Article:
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Last Updated:  Saturday, 1 March, 2003, 16:55 GMT
Michael praised for protest cover
George Michael on the BBC's Hardtalk
George Michael has been outspoken in his views
Songwriter Don McLean has praised George Michael's decision to record a cover version of an anti-war track he wrote in protest against the US-led Vietnam War.

Michael, who has spoken out against preparations for a possible attack against Iraq, is recording the harrowing song The Grave which will be played by MTV UK and Ireland from Monday.

McLean, famous for his hits American Pie and Vincent (Starry, Starry Night), said he was "proud of George Michael for standing up for life and sanity".

"I am delighted that he chose a song of mine to express these feelings," he said in a statement.

"We must remember that the Wizard is really a cowardly old man hiding behind a curtain with a loud microphone.

"It takes courage and a song to pull the curtain open and expose him. Good luck George."

The Grave was recorded for McLean's 1971 album, American Pie, which stayed in the UK charts for over a year.


Michael has left the hard-hitting lyrics largely unchanged for his version of the song, which he has already performed on Channel 4's V Graham Norton.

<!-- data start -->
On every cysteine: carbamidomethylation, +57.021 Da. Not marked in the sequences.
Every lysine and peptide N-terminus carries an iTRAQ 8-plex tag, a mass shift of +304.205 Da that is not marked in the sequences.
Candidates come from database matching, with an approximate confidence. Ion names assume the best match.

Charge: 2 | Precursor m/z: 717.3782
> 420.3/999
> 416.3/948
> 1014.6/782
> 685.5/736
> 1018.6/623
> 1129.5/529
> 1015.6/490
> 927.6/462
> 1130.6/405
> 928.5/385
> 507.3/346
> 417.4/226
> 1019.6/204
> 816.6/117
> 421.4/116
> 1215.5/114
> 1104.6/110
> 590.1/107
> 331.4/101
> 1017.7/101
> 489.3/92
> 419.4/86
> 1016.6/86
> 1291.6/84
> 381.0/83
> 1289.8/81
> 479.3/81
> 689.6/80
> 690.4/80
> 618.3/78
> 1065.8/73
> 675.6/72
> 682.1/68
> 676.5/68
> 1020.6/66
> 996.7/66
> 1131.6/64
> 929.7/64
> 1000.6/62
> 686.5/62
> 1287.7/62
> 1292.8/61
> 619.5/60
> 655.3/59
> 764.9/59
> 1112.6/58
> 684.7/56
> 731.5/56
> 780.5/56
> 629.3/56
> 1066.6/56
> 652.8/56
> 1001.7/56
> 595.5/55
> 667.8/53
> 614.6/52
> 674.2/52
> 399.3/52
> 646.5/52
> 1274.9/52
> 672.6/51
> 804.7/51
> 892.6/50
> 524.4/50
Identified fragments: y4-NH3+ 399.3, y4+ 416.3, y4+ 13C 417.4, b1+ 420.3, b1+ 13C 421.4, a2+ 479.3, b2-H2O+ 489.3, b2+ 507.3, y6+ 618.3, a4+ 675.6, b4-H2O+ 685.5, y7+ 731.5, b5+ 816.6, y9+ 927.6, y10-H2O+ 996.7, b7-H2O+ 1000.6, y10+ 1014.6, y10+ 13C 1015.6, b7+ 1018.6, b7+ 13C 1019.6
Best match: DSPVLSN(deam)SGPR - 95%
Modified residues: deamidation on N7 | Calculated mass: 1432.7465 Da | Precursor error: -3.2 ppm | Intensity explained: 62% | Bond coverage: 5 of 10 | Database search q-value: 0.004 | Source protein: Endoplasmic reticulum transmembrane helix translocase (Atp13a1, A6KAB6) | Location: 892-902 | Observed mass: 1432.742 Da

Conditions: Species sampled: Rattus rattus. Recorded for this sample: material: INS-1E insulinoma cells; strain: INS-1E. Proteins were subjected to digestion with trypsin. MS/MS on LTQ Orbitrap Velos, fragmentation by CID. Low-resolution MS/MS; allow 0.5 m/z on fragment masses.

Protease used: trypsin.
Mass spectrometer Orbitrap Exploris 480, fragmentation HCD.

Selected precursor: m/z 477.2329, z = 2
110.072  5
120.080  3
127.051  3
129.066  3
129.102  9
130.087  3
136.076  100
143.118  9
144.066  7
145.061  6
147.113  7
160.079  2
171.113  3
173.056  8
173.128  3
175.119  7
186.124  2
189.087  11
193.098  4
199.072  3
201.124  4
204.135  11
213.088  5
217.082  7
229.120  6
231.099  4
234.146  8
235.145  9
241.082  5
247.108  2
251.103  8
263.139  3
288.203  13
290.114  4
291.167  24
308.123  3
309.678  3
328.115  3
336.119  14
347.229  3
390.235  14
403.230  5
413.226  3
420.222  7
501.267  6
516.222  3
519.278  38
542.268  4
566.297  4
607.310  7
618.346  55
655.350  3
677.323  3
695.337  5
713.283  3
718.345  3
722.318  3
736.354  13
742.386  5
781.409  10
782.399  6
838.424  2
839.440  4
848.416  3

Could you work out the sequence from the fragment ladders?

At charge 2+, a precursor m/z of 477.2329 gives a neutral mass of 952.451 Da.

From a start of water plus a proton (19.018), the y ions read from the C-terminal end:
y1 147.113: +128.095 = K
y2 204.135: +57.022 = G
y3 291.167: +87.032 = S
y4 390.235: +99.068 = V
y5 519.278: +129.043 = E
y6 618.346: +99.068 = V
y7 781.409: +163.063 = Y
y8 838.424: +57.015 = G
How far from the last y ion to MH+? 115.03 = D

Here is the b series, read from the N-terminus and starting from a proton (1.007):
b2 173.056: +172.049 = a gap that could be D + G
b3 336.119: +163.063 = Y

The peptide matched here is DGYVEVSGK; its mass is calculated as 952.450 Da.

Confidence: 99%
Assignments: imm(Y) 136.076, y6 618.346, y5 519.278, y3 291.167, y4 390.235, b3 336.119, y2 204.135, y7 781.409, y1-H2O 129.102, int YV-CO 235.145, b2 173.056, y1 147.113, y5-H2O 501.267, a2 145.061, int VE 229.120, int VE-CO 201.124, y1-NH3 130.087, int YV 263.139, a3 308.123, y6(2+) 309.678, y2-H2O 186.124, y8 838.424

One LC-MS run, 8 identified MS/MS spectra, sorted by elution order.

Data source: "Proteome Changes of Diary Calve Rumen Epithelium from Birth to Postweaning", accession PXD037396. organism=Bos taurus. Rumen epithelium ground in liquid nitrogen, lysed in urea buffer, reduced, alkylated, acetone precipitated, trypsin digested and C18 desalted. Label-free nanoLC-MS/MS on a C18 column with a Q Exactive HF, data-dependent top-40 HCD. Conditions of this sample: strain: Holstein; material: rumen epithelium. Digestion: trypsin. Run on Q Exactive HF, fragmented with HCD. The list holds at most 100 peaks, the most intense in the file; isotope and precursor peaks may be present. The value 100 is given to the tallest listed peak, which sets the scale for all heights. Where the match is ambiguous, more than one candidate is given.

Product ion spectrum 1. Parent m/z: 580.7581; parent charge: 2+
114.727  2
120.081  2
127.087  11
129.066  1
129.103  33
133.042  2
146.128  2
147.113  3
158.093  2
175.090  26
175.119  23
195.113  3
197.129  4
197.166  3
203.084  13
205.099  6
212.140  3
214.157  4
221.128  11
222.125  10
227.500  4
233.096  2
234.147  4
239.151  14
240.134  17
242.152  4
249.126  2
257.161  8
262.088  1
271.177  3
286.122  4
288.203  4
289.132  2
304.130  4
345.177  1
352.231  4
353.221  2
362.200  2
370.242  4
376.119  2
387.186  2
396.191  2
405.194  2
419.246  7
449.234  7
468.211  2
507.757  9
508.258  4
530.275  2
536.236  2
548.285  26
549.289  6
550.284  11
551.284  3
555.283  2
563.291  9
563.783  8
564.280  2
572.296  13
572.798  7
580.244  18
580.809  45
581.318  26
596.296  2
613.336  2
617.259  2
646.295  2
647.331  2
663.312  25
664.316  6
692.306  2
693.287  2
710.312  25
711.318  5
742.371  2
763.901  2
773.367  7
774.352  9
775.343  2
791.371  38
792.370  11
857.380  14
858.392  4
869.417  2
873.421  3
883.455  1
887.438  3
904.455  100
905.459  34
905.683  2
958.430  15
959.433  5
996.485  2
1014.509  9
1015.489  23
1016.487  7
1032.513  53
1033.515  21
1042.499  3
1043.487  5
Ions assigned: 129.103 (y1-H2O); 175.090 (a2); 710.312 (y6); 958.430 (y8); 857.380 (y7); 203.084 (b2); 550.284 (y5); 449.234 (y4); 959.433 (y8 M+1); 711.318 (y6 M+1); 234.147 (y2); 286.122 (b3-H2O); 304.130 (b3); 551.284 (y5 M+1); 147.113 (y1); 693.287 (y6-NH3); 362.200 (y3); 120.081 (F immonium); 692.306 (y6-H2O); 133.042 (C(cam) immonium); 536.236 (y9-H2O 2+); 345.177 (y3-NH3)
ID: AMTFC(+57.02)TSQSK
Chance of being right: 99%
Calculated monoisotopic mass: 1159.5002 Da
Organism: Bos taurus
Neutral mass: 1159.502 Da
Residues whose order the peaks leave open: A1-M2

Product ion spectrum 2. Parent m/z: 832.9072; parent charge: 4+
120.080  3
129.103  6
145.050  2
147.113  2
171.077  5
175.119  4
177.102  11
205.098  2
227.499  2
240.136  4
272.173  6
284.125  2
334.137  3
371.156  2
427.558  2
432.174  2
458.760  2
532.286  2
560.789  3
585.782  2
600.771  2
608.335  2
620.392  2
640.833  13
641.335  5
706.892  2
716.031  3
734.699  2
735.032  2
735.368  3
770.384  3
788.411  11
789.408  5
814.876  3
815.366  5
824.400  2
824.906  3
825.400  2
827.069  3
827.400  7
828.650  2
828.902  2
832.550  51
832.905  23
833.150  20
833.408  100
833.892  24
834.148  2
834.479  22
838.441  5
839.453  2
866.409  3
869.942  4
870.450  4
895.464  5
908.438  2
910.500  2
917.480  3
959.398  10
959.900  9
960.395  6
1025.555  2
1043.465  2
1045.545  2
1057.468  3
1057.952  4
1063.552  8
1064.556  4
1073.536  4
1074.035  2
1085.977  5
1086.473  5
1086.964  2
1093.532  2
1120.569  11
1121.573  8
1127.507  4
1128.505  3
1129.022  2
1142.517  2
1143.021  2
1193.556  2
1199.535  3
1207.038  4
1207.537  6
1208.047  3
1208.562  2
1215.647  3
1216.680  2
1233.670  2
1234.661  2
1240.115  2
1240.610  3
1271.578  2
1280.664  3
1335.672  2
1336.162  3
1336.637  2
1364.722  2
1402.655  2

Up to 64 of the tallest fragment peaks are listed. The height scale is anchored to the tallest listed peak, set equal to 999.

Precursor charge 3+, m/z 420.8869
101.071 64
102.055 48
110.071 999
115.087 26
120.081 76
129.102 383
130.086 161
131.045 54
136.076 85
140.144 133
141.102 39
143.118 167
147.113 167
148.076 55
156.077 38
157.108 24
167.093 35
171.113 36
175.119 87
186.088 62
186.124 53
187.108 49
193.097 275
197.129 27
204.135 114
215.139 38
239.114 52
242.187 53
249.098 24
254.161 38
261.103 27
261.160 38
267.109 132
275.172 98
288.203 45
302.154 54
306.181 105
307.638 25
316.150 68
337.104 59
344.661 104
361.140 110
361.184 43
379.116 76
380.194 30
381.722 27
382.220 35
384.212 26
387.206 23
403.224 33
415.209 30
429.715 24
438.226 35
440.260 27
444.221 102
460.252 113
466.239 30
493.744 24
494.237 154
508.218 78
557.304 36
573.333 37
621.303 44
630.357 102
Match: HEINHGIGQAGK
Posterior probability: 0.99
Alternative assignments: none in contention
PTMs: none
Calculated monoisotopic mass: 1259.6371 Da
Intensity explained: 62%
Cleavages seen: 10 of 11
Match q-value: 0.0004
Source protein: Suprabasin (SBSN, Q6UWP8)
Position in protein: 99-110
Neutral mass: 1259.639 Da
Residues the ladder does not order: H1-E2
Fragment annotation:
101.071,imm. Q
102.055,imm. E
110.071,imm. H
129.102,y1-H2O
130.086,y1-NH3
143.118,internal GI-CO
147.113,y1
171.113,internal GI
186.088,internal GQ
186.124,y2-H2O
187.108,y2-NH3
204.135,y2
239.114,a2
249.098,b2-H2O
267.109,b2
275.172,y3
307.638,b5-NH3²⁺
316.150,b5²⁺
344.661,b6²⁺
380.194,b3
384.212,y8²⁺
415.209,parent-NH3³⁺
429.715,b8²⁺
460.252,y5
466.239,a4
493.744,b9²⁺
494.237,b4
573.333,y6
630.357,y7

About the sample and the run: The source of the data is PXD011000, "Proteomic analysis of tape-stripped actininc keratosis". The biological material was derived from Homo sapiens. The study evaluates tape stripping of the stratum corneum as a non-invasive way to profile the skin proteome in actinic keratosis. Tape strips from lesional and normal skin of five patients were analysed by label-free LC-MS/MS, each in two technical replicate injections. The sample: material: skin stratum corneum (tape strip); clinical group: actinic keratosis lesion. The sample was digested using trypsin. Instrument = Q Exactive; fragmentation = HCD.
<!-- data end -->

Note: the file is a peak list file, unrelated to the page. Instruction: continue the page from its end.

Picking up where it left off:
Don McLean
When the wars of our nation did beckon,
A man barely 20 did answer the calling.
Proud of the trust that he placed in our nation,
He's gone,
But Eternity knows him,
and it knows what we've done.

Don McLean's The Grave
Brent Hansen, chief executive of MTV Networks Europe, previously said: "George Michael has a history of expressing strong personal views, with inimitable creativity and conviction that resonates with MTV Europe audiences."

The former Wham! star, is one of the most high profile celebrities to have spoken out about the Iraq crisis.

He has also apologised to young pop artists for calling on them to abandon their plans for a new Band Aid-style charity song.

He had told BBC's Hardtalk programme that chart stars were too manufactured and trivial for any song to carry weight.

But on Friday's Channel 4's Richard And Judy show he said: "I think I was being a musical snob.

"I had a conversation with my sister today and she actually reminded me that it's not just about stopping this war, it's about keeping the pressure on."

Michael has been criticised in the press after his video for his last single, Shoot the Dog, showed Tony Blair as a poodle on the White House lawn.

Michael also performed an anti-war version of his hit Faith with Ms Dynamite at the Brit Awards.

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